cake in a can
My grandmother recently celebrated her 88th birthday. Since she lives in Kansas, I couldn't spend the day with her. However, I still wanted her to know I was thinking of her, so I made her one of my cakes in a can. I really wanted to do something special for her because she is not doing well. We have almost lost her several times in the last few months and the likelihood of her making it to her 89th year are slim.
I have always hoped I would be able to make my grandmother a "real" cake, but the distance between us makes that impossible. She has taught me a lot about cakes over the years and entertaining in general. During summer visits to my grandparents house, I would stay up late to look at all her cake magazines. I vividly remember thinking the people that made those cake creations were AMAZING! Isn't it funny how small things in our past shape who we are today?
So anyway, here's the cake I made her. She has always been a huge card player and is obviously the matriarch of our family, so a "Queen of Hearts" theme seemed appropriate.
During the process, I took a few tutorial shots so you guys can make one too. I buy the little tins from Michael's and fill with batter to about this level. You can't fill it too full or you won't have any room for the decorations.
When it's done baking, it looks like this.
Now for the fun part! I make a fondant "disk" the exact same size at the pan. I actually use the pan lid as a cookie cutter to make sure it fits. Sometimes I have to trim it down a bit - but just a LITTLE! The snugger it fits the better. Then I decorate away.
I did something new this time. Because I knew I wouldn't be patient enough to pipe on pictures of queen cards and I worried the fragile piping wouldn't make the trip (have you seen how those postman throw packages around!?!), I had sugar paper prints made a my local grocery store. You know, like the ones they do of pictures of people on cakes? I just took in a copy of what I wanted and they printed it on sugar paper for me. You then glue it onto the fondant with a little water and Viola! As you can see, I used the same technique for my daughter's recent birthday cake. Just so you guys can see what it looks like, I took a picture of the print I brought in and the sugar paper is what's behind it. Pretty cool huh!?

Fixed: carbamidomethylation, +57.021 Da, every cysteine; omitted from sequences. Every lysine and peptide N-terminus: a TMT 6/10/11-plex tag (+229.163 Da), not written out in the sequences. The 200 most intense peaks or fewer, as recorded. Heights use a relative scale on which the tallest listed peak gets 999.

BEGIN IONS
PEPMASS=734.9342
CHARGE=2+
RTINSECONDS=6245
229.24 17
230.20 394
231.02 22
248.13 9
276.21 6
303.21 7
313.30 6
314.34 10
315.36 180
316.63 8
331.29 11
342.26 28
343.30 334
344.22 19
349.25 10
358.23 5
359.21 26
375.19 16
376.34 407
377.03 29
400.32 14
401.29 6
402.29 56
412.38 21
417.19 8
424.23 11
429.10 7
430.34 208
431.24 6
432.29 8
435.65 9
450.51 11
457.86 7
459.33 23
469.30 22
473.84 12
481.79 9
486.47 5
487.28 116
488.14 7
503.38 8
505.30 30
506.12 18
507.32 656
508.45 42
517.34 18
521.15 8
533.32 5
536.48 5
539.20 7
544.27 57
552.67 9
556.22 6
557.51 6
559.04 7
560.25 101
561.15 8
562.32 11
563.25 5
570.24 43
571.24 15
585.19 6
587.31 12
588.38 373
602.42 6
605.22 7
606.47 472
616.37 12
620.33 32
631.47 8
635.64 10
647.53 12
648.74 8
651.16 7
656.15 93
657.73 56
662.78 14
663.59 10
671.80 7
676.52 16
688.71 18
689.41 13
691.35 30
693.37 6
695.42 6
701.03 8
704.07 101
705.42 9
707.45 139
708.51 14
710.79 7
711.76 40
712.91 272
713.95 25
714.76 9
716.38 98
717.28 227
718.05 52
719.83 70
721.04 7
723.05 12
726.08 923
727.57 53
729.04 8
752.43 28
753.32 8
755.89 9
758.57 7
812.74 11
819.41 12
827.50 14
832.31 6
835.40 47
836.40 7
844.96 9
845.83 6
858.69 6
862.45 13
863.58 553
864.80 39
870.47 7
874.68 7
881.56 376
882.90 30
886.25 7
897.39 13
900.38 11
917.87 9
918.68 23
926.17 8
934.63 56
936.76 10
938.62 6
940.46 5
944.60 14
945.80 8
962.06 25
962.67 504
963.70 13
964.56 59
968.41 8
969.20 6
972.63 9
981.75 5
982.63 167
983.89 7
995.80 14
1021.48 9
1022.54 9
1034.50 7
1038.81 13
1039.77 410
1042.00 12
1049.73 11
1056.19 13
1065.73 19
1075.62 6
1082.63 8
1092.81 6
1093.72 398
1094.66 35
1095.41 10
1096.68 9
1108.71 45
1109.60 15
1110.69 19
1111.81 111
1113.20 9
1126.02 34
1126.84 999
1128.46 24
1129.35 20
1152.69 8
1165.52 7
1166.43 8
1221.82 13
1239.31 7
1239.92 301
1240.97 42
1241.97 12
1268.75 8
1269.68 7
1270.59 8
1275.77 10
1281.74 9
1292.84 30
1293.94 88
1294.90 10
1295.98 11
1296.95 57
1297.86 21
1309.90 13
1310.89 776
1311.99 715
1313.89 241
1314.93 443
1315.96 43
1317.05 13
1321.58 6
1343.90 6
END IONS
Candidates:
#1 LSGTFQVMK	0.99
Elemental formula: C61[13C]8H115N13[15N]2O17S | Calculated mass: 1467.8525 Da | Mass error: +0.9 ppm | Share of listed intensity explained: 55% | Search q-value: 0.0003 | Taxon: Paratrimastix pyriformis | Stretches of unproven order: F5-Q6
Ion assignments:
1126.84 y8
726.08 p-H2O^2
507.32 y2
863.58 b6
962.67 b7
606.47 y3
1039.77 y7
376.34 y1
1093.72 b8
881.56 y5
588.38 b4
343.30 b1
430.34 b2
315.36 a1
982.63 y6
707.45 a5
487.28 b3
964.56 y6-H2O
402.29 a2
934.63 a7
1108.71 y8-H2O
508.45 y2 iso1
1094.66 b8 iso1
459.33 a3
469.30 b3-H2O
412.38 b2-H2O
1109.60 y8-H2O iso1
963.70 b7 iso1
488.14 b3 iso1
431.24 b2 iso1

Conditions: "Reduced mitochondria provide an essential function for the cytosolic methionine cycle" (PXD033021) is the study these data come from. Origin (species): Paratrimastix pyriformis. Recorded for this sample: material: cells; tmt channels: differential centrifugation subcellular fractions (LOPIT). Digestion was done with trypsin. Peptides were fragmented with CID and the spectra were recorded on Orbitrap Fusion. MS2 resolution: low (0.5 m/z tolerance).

After you have your cake baked and your fondant disk ready, frost the cake with buttercream like this. Make sure to do it right when you're ready to stick on your disk of decorations. Otherwise, the buttercream will crust and the fondant won't stick properly.
I always send these cakes Priority Mail so it gets there as soon as possible. I guess you could do overnight, but that's too expensive for me. I use the Medium Flat Rate Box and that size is perfect for the small tin. I fill the bottom of the box with newspaper, put the tin in and then fill more newspaper all around it. The tighter the better to insure the tin doesn't move all over the place. It is also imperative that the cake and fondant disk fill the WHOLE tin so it's not floppin' around within the tin. I did learn something new with this delivery. I should have put a piece of wax paper on the top. The "OF" word apparently stuck a little to the top since it was so much closer to the top than the rest of the decorations. I usually have the decorations all about the same height in the can - just barely below the lid when it's all closed. But this cake was a little different since I had the disk, then the cards and then the word OF. Basically, I think cutting a circle of wax paper to lay on top would be a good idea on all I do in the future. This will help it not to stick. Fortunately, my aunt was able to just use a knife and get it to come off without too much trouble, but the wax paper would have been so much better.
I wrapped it with pretty bow and mailed away!
Happy Birthday, Grandma Riedel!
You can see the other cakes in a can I've done here.